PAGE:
Trojans appear to be legitimate software programs, but contain malicious code. Named after the Trojan horse from Greek mythology (the wooden horse where Greek soldiers hid to enter the city of Troy), they are used to steal sensitive information, provide unauthorized remote access to devices and systems, and to download other forms of malware.
Zeus, the most successful Trojan in cyber security history
Zeus is widely regarded as the most successful Trojan malware in the world, affecting millions of machines, primarily for the purpose of stealing financial data. It first appeared in 2007, infecting computers running Microsoft Windows but newer versions target Android devices too. It spreads through phishing emails and corrupted websites that download the malware onto the target device. Over the years Bank of America, NASA, Oracle and Amazon have fallen victim to Zeus.
Ransomware is a type of malware that encrypts or blocks access to files so users are unable to access them until a ransom is paid to the hacker. Ransomware can infiltrate a device through phishing emails, malicious downloads or software vulnerabilities.
After the files are encrypted or the system is locked, the ransomware displays a message giving instructions for paying the ransom (usually in cryptocurrency to make it difficult to trace), however paying this doesn’t always guarantee that the attacker will provide the decryption key or unlock the files.
WannaCry, the worm that shook the UK’s healthcare system
Ransomware attacks have become increasingly prevalent and damaging in recent years. Perhaps the best-known attack was the ‘WannaCry’ attack, which affected organizations in more than 70 countries in 2017. Hackers used a worm to encrypt data belonging to the UK’s National Health Service (NHS), FedEx, the Ministry of Internal Affairs of the Russian Federation, Renault, Hitachi and 02.
Although the attack only lasted a few hours until a kill switch was discovered that could halt it, it was particularly damaging to the NHS. Up to 70,000 devices including MRI scanners and theatre equipment were affected and a number of ambulances had to be diverted.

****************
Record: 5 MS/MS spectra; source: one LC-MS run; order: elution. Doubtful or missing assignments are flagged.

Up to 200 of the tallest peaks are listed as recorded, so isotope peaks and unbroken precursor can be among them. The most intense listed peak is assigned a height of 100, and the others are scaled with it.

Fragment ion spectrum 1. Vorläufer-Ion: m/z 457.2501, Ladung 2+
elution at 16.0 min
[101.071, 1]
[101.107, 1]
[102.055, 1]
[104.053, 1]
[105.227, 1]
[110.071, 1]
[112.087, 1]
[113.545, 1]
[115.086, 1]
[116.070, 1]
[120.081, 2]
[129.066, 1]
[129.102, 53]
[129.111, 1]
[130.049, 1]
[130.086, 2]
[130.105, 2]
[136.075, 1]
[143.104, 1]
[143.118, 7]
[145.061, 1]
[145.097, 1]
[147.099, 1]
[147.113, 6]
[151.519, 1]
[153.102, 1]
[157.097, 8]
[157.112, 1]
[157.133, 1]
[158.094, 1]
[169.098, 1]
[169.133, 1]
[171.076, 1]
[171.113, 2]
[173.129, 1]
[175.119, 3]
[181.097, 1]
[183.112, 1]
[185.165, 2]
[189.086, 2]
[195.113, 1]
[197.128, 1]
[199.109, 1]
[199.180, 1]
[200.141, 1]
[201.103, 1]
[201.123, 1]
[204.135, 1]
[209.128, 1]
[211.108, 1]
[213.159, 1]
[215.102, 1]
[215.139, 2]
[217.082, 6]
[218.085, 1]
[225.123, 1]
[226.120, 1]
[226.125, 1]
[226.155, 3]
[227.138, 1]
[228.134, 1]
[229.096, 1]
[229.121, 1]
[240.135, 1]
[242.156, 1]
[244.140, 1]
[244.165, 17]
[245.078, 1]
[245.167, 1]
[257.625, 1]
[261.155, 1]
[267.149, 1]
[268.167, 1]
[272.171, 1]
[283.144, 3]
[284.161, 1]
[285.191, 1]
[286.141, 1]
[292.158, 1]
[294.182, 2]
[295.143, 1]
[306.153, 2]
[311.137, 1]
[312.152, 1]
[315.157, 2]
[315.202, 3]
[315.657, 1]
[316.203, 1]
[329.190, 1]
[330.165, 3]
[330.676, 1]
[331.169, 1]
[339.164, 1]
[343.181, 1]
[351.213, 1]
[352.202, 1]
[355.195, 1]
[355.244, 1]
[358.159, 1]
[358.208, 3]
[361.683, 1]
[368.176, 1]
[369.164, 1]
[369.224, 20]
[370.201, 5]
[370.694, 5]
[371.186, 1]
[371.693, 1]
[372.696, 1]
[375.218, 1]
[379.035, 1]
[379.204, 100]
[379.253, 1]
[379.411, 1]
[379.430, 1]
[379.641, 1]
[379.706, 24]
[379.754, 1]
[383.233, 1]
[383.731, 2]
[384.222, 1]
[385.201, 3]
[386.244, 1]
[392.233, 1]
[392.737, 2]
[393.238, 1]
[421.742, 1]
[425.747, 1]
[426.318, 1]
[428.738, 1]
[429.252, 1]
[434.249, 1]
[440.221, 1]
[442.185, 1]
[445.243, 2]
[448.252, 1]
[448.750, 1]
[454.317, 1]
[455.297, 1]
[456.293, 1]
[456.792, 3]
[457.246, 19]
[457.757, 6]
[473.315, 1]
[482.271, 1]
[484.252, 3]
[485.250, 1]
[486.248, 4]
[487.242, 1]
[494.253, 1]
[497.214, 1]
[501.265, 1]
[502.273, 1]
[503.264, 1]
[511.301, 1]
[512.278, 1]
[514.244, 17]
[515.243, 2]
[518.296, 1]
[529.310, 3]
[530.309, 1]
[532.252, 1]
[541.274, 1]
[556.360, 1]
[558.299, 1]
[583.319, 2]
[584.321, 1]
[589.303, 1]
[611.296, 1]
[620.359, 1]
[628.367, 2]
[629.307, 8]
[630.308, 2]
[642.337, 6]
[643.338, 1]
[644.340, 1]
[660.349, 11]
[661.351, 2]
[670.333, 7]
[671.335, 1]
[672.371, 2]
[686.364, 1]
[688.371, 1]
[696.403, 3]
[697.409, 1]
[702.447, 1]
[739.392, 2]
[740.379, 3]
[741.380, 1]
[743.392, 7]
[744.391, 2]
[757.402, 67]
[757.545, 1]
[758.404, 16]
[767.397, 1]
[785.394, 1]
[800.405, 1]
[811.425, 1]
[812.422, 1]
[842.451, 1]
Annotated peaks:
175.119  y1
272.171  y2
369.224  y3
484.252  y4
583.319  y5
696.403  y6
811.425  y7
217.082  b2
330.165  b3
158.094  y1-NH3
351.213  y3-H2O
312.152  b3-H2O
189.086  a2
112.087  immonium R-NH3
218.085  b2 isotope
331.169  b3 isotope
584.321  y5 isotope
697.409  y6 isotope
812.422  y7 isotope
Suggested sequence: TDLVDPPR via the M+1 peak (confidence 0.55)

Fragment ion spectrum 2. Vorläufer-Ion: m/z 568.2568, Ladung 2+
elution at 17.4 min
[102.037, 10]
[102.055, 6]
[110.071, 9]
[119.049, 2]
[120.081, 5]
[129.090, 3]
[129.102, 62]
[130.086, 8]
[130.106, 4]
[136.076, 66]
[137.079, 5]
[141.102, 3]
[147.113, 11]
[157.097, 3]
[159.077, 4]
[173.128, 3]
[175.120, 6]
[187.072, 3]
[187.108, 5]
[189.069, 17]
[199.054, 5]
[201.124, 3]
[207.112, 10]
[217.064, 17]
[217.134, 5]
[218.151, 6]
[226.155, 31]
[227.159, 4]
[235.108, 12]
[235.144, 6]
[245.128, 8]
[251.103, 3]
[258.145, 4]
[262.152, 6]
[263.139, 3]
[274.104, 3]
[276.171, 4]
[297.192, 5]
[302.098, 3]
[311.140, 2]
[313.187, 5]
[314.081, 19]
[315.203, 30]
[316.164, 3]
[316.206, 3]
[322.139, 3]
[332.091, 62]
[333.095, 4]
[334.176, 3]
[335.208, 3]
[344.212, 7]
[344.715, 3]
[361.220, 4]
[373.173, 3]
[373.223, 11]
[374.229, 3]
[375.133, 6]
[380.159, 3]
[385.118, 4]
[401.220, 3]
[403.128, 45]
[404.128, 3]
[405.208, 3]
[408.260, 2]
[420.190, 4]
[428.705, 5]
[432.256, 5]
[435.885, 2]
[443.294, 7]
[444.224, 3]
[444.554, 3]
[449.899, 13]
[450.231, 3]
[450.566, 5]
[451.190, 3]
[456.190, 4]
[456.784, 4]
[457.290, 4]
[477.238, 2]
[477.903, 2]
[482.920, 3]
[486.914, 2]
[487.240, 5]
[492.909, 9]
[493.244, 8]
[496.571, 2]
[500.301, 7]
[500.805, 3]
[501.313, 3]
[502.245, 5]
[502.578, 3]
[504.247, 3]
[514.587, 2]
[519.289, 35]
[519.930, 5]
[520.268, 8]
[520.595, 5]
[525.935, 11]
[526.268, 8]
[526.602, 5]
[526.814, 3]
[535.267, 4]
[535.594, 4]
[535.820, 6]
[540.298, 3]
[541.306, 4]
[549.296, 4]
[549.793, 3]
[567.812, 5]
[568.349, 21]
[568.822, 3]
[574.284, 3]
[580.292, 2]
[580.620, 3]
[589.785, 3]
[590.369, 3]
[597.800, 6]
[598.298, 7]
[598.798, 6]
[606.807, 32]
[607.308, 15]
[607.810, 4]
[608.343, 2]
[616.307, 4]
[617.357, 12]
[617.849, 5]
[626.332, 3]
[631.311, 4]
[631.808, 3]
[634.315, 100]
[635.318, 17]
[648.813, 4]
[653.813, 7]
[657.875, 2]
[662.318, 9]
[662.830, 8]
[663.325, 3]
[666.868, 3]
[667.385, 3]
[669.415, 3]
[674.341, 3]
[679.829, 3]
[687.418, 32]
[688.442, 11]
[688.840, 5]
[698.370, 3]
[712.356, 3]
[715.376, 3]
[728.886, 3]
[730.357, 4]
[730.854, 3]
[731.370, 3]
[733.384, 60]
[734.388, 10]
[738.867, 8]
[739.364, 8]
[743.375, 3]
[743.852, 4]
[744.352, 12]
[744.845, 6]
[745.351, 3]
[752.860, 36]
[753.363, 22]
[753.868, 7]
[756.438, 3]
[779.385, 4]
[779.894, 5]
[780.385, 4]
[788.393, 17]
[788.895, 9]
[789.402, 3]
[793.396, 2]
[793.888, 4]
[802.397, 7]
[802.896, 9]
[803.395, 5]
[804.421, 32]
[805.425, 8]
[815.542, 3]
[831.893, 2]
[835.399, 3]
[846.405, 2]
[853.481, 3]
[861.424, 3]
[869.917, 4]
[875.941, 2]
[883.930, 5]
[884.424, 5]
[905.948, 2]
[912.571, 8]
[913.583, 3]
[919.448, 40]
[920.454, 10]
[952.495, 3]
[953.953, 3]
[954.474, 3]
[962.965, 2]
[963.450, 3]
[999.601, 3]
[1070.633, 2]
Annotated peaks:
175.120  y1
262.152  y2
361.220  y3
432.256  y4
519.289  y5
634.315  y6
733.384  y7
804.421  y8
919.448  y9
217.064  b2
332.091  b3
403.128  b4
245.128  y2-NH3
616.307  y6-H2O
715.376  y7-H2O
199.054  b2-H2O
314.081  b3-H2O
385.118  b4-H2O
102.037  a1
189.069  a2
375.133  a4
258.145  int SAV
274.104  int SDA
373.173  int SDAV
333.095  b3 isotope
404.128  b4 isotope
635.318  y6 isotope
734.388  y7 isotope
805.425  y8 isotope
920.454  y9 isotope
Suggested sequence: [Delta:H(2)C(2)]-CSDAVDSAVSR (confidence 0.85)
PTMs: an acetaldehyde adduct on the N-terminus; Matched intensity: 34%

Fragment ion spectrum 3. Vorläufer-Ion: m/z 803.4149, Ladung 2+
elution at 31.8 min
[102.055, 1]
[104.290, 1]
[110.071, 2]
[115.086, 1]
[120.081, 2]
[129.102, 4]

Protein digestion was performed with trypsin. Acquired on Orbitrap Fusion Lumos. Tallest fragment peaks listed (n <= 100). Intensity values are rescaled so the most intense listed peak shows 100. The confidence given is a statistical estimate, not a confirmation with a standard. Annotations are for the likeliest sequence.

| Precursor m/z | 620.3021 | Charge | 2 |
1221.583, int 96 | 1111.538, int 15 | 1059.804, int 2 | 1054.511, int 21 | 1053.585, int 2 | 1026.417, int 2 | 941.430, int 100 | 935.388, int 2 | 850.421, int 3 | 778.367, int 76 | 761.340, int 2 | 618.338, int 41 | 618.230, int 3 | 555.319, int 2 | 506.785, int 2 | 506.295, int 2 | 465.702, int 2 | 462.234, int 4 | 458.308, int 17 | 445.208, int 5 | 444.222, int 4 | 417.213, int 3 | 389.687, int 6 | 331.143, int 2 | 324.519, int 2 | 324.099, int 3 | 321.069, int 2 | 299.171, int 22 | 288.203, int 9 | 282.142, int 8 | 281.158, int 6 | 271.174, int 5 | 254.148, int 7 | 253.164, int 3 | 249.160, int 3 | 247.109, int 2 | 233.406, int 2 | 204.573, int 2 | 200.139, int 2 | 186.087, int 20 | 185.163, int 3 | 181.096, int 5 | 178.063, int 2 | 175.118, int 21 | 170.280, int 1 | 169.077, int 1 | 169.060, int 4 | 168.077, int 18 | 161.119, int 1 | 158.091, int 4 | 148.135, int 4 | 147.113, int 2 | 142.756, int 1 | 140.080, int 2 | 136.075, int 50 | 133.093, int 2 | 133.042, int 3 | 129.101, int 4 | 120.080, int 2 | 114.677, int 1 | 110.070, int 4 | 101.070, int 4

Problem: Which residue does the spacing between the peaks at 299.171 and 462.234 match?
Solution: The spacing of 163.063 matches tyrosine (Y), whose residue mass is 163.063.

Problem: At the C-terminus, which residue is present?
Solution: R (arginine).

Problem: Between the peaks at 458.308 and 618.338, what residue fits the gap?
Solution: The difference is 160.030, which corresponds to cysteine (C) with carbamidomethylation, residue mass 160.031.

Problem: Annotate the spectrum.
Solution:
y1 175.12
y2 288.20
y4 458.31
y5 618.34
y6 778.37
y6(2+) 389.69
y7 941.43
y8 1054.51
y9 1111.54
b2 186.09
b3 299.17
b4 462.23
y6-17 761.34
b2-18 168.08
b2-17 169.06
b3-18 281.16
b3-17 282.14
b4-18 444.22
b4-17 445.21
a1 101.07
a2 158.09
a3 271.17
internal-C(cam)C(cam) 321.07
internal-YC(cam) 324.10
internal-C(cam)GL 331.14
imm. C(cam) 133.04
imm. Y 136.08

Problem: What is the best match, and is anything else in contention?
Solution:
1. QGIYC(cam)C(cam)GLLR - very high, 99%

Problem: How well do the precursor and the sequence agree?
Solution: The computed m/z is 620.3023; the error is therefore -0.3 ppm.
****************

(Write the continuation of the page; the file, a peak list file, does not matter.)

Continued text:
Spyware is designed to monitor a user’s activities without their consent. It can capture everything from browsing habits and personal data to keystrokes (known as keylogging malware) and screenshots.
While we typically associate spyware with surveillance programs deployed by government agencies, this type of malware includes software used by advertisers to track user behavior and create targeted marketing campaigns (see adware below); cybercriminals who want to steal login credentials and financial information; and software used by individuals to spy on partners or family members without their knowledge.
Pegasus, the spyware used to hack journalists’ phones
A type of spyware called ‘Pegasus’ made headlines in 2021 when it was revealed that it was being used to track the activity of investigative journalists, activists and politicians.
It was developed by cyber-arms company NSO Group to target mobile phones with highly sophisticated ‘zero-click’ software, meaning that it can install itself without a user having to do anything (in some cases by placing a WhatsApp call to a compromised number, even if no one replies). It has the ability to read texts and emails, monitor app usage, track location data, and access a device’s microphone and camera.